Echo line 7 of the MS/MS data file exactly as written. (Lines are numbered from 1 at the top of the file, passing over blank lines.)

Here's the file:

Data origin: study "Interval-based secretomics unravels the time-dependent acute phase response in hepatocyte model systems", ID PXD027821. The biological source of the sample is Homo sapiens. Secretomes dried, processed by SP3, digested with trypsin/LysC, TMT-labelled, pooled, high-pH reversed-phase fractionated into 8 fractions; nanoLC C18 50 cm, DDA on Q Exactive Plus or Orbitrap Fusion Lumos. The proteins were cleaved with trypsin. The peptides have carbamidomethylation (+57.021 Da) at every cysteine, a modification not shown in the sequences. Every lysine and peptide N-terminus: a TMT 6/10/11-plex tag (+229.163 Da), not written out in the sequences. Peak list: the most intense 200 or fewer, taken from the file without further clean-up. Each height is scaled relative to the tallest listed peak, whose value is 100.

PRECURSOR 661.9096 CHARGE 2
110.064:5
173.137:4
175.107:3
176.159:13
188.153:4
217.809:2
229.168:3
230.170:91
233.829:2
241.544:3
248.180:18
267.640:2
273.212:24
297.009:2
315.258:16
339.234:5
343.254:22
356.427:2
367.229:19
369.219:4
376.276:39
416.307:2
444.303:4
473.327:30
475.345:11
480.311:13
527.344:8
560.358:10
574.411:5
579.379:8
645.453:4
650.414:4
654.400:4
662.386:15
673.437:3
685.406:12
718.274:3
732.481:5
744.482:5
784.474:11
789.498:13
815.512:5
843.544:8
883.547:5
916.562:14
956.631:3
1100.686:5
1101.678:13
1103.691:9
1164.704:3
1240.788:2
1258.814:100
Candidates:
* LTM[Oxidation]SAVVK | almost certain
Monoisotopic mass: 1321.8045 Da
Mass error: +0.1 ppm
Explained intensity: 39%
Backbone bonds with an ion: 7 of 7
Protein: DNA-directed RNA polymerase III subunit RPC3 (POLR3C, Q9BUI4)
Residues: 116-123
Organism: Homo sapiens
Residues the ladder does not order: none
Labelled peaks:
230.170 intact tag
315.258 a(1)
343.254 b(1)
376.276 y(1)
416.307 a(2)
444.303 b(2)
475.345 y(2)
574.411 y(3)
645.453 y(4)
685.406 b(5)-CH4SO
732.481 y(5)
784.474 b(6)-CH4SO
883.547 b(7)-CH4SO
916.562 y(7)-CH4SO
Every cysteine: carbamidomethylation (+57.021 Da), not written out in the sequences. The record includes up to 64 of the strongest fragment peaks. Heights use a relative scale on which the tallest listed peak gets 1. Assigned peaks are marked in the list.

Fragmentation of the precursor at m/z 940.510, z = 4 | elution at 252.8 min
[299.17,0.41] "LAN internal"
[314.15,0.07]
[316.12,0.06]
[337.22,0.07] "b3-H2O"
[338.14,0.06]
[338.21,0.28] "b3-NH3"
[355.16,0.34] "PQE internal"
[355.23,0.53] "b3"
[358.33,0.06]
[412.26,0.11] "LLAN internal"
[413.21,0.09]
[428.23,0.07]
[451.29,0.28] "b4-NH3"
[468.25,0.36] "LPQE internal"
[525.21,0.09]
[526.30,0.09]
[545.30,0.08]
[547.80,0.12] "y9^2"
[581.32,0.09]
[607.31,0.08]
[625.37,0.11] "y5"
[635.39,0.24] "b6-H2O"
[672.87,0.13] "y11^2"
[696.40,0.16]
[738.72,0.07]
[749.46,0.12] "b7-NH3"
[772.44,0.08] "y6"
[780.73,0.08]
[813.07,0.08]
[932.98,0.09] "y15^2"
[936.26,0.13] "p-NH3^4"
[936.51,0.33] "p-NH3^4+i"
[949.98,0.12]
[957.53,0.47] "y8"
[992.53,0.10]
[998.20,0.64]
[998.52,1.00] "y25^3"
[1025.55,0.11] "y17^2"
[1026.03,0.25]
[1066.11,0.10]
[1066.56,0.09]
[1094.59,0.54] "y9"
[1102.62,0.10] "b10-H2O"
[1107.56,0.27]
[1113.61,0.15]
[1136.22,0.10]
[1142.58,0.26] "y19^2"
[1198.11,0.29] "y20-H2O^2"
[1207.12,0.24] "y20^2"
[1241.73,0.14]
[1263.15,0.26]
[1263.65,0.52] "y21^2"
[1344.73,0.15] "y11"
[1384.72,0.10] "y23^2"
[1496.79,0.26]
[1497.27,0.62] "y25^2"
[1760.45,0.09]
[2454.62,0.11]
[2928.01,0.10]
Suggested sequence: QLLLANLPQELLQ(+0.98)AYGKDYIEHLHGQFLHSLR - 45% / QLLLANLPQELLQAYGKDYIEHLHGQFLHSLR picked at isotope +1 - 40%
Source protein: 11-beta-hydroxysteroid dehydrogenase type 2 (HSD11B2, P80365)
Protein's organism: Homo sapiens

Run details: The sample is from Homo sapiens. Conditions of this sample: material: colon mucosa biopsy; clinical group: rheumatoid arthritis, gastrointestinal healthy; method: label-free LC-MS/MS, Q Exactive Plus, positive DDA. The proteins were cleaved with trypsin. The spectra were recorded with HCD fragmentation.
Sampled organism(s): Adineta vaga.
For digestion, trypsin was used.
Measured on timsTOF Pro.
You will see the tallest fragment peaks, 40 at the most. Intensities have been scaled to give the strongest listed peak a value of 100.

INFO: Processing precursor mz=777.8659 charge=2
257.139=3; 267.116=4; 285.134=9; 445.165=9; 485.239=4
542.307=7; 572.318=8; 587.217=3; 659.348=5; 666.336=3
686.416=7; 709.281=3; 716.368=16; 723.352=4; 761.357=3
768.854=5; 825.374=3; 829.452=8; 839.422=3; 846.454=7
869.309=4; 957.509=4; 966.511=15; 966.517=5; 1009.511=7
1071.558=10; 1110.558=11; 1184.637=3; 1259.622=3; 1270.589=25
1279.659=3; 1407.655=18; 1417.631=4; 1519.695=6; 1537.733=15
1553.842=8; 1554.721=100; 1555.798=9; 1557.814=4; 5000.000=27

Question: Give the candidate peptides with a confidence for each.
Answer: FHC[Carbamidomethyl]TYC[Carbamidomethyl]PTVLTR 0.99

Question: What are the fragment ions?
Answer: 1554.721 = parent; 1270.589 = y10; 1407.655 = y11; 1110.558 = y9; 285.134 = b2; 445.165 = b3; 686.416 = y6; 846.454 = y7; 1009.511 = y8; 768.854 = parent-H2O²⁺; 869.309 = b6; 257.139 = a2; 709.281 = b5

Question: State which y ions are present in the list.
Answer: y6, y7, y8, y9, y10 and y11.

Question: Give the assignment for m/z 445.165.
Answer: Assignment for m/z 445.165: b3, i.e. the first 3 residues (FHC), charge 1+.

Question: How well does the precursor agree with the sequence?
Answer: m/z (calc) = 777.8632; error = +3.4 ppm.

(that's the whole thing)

188.153:4